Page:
A "fraudulent" business act or practice is one in which members of the public are likely to be deceived. Olsen v. Breeze, Inc., 48 Cal. App. 4th 608, 618 (3d Dist. 1996). Plaintiff has not alleged that Aurora engaged in any fraudulent practices.

Finally, a business practice is "unfair" when it "violates established public policy or if it is immoral, unethical, oppressive or unscrupulous and causes injury to consumers which outweighs its benefits." McKell v. Wash. Mut., Inc., 142 Cal. App. 4th 1457, 1473 (2d Dist. 2006). Even if failing to give plaintiff copies of the loan documents for five months was violative of established public policy, which plaintiff has not shown, plaintiff has not alleged any injury he suffered as a result of Aurora's conduct. The only injury alleged is that plaintiff was delayed in "being able to examine his loan documents to discover false and inaccurate documentation and information." (FAC ¶ 120.) California Business and Professions Code section 17204 sets out the statutory standing requirements for a section 17200 claim, and authorizes a private right of action only "by a person who has suffered injury in fact and has lost money or property as a result of the unfair competition." Cal. Bus. & Prof. Code § 17204. California courts have interpreted this provision as requiring that the plaintiff show that he has: (1) expended money due to the defendant's acts of unfair competition; (2) lost money or property; or (3) been denied money to which he has a cognizable claim. See Hall v. Time, Inc., 158 Cal. App. 4th 847, 854-55 (4th Dist. 2008) (listing cases). Plaintiff has alleged no such injury. Given that plaintiff did not possess the loan documents for three years before requesting them from Aurora, it is unclear what injury could possibly have resulted from Aurora's five-month delay. His loan payments during that time period were entirely unconnected to his request for copies, and he does not allege that the foreclosure somehow occurred as a result of Aurora's inaction. Accordingly, the court will dismiss plaintiff's UCL claim against Aurora.

C. Wrongful Foreclosure Claim against Homecomings and MERS Wrongful foreclosure is an action in equity, where a plaintiff seeks to set aside a foreclosure sale. See Karlsen v. Am. Sav. & Loan Ass'n, 15 Cal. App. 3d 112, 117 (2d Dist. 1971).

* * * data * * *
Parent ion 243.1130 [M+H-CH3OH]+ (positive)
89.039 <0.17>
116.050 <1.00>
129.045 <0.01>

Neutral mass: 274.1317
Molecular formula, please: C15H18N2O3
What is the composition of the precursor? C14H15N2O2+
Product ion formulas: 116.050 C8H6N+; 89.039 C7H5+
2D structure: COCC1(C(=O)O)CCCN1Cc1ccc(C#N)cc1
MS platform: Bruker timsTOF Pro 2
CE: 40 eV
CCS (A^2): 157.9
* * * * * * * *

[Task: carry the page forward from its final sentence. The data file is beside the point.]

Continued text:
Plaintiff's only allegations of wrongdoing in the foreclosure process are that MERS, the nominee for the lender, is not entitled to do business in California and that MERS lacked authority to substitute the trustee under the Deed of Trust. (FAC ¶¶ 136-139.) As explained in the court's previous orders denying plaintiff's motions for a temporary restraining order and preliminary injunction, these arguments are meritless. MERS is statutorily exempted from the requirement to obtain a certificate of qualification to conduct business in California, and MERS did possess the authority to substitute the trustee. (See June 25, 2010, Order at 6:1-24 (Docket No. 85); April 7, 2010, Order at 8:6-11:17 (Docket No. 22).)

As plaintiff has alleged no wrongful conduct in conjunction with the foreclosure on his home, the court will dismiss plaintiff's claim for wrongful foreclosure as to Homecomings and MERS.

D. Quiet Title Claim against Homecomings and MERS The purpose of a quiet title action is to establish one's title against adverse claims to real property. A basic requirement of an action to quiet title is an allegation that plaintiffs "are the rightful owners of the property, i.e., that they have satisfied their obligations under the Deed of Trust." Kelley v. Mortg. Elec. Registration Sys., Inc., 642 F. Supp. 2d 1048, 1057 (N.D. Cal. 2009). Plaintiff acknowledges that, now that the home has been foreclosed on and he has been evicted, he can no longer maintain an action to quiet title.

IT IS THEREFORE ORDERED that the moving defendants' motions to dismiss plaintiff's First Amended Complaint be, and the same hereby are, GRANTED. Plaintiff's claims for TILA violations as to Homecomings, UCL violations as to Aurora, and wrongful foreclosure and quiet title as to Homecomings and MERS are dismissed.

If plaintiff wishes to amend the complaint to cure the defects explained above, he may do so within twenty days from the date of this Order. Otherwise, the case will proceed under the First Amended Complaint on plaintiff's remaining claims.